Normal signatures are fairly flat, whereas abnormalities are represented by large variations and are easily interpretable.
Thus, an anomaly may be detected by calculating the norm of the anomaly vector, e.g. using the Mahalanobis distance expressed using the following formula:
d^{2}=∥z∥^{2}=({tilde over ({tilde over (y)}−μ)^{T}Σ^{−1}({tilde over ({tilde over (y)}−μ)
where μ is the mean of the standardized indicator vectors {tilde over ({tilde over (y)}_{1}, . . . {tilde over ({tilde over (y)}_{n}, and Σ is the covariance matrix.
Advantageously, the statistical distribution of the Mahalanobis distance is known and may be approximated by a χ^{2}(n−k). Furthermore, the 3σ and 6σ levels (where σ is the standard deviation) relative to the mean value may be obtained directly by analytic calculation. Consequently, it is easy to detect an abnormality of the aeroengine on the basis of a trigger threshold defined as a function of the statistical distribution of the norm of the anomaly vector.
Thus, the norm of the anomaly vector may be considered as a global score representative of abnormal behavior and that is easy to detect.
In the event of an abnormality, it is also possible to visualize the type of failure by performing twodimensional projection of the anomaly vectors.
At the end of the test in step E4, the method naturally moves on to a following step E5 only in the event of the anomaly vector revealing an abnormality.
Step E5 relates to selecting reference signatures corresponding to listed failures of the aeroengine.
More particularly, in the event of an abnormality being revealed by the anomaly vector, the processor means 5 are configured to select a subset of reference signatures or vectors having directions belonging to a determined neighborhood of the direction of the anomaly vector. The subset of reference vectors is selected from a predetermined set of reference vectors (or signatures) associated with failures of the aeroengine and determined using criteria established by experts.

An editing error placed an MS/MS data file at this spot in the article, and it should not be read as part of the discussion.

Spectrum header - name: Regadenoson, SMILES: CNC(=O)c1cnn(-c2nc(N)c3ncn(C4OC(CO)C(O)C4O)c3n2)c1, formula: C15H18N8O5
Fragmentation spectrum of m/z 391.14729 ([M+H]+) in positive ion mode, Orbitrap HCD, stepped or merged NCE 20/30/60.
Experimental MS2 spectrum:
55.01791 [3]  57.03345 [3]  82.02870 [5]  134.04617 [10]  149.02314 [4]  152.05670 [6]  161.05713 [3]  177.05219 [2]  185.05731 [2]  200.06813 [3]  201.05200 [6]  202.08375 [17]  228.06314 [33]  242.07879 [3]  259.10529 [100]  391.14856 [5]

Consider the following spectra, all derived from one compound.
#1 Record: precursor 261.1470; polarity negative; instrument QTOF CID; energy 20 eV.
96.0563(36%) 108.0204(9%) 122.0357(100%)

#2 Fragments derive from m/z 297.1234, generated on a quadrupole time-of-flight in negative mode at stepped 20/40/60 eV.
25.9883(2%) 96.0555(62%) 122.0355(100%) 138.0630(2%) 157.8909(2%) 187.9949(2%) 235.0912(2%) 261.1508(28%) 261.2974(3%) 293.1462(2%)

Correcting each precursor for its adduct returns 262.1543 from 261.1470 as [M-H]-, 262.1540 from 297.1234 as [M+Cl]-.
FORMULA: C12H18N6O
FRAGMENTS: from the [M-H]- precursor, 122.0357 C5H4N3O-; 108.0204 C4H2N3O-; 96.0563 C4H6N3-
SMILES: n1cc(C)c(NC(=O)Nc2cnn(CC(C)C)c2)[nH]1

The set of reference vectors may be constructed in accordance with caricatural behaviors of the indicators in the event of an anomaly.
When devising the FMECA, the experts may list all kinds of possible failures, with each failure being allocated an a priori probability of occurring, and with sufficient elements being provided to define the caricatural behavior of the indicators in the event of anomalies. The caricatural behavior is generally described informally on the lines: “this value is very high”, “this other value is increasing very slowly”, “that may be small when the last value is high”, and so on.
The caricatural behaviors may be converted in known manner in the form of scores leading to a list of known failures being constructed. Furthermore, on the assumption of a context that is standard, this list enables examples of classified failures to be constructed. These examples may be in the form of vectors that are normalized so as to construct a standardized matrix including a standardized reference vector on each row. As a result, the FMECA serves to define reference vectors that describe in caricatural manner the listed failures in a frame of reference that is real and understandable for engine experts. In addition, the FMECA makes it possible to define an a priori probability of occurrence that is associated with each reference vector.
It should be observed that given that the definitions of failures are caricatural, account can be taken only of the directions of the reference vectors. Thus, the subset of reference vectors may be classified or selected by comparing the anomaly vector with the reference vectors on an (n−k−1)sphere in a vector space of dimension n−k equal to the number of indicators in the set of standardized indicators {tilde over ({tilde over (y)}_{1}, . . . {tilde over ({tilde over (y)}_{n}, minus the number of linear relationships k between these indicators.